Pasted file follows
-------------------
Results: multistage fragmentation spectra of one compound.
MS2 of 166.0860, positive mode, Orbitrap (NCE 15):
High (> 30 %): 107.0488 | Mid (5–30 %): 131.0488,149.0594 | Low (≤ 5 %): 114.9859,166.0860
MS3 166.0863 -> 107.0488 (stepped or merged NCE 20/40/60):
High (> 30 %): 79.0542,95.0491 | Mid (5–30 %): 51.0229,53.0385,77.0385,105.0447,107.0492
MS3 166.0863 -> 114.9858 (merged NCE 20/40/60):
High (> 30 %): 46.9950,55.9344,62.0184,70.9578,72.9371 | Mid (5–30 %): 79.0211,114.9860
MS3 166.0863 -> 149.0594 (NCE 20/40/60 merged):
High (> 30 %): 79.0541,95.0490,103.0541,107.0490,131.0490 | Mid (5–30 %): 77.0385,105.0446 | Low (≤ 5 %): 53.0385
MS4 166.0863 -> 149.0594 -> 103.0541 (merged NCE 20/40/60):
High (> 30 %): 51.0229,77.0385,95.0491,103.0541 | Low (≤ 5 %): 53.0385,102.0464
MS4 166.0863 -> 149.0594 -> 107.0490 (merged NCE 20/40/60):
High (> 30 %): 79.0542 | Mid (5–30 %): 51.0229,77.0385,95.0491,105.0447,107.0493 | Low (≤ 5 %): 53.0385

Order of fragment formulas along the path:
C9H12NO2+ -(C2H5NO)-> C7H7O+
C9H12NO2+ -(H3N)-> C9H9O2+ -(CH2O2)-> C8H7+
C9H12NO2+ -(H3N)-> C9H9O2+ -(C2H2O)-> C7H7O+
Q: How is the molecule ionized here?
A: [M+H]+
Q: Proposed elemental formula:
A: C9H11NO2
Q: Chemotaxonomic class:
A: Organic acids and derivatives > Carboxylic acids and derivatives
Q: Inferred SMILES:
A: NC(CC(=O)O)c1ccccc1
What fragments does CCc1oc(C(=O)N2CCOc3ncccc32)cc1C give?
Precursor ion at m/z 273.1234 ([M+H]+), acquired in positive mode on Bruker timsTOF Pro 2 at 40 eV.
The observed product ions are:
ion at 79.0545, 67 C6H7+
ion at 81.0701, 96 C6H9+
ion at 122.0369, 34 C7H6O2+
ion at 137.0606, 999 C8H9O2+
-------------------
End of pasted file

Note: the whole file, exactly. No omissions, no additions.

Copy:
Results: multistage fragmentation spectra of one compound.
MS2 of 166.0860, positive mode, Orbitrap (NCE 15):
High (> 30 %): 107.0488 | Mid (5–30 %): 131.0488,149.0594 | Low (≤ 5 %): 114.9859,166.0860
MS3 166.0863 -> 107.0488 (stepped or merged NCE 20/40/60):
High (> 30 %): 79.0542,95.0491 | Mid (5–30 %): 51.0229,53.0385,77.0385,105.0447,107.0492
MS3 166.0863 -> 114.9858 (merged NCE 20/40/60):
High (> 30 %): 46.9950,55.9344,62.0184,70.9578,72.9371 | Mid (5–30 %): 79.0211,114.9860
MS3 166.0863 -> 149.0594 (NCE 20/40/60 merged):
High (> 30 %): 79.0541,95.0490,103.0541,107.0490,131.0490 | Mid (5–30 %): 77.0385,105.0446 | Low (≤ 5 %): 53.0385
MS4 166.0863 -> 149.0594 -> 103.0541 (merged NCE 20/40/60):
High (> 30 %): 51.0229,77.0385,95.0491,103.0541 | Low (≤ 5 %): 53.0385,102.0464
MS4 166.0863 -> 149.0594 -> 107.0490 (merged NCE 20/40/60):
High (> 30 %): 79.0542 | Mid (5–30 %): 51.0229,77.0385,95.0491,105.0447,107.0493 | Low (≤ 5 %): 53.0385

Order of fragment formulas along the path:
C9H12NO2+ -(C2H5NO)-> C7H7O+
C9H12NO2+ -(H3N)-> C9H9O2+ -(CH2O2)-> C8H7+
C9H12NO2+ -(H3N)-> C9H9O2+ -(C2H2O)-> C7H7O+
Q: How is the molecule ionized here?
A: [M+H]+
Q: Proposed elemental formula:
A: C9H11NO2
Q: Chemotaxonomic class:
A: Organic acids and derivatives > Carboxylic acids and derivatives
Q: Inferred SMILES:
A: NC(CC(=O)O)c1ccccc1
What fragments does CCc1oc(C(=O)N2CCOc3ncccc32)cc1C give?
Precursor ion at m/z 273.1234 ([M+H]+), acquired in positive mode on Bruker timsTOF Pro 2 at 40 eV.
The observed product ions are:
ion at 79.0545, 67 C6H7+
ion at 81.0701, 96 C6H9+
ion at 122.0369, 34 C7H6O2+
ion at 137.0606, 999 C8H9O2+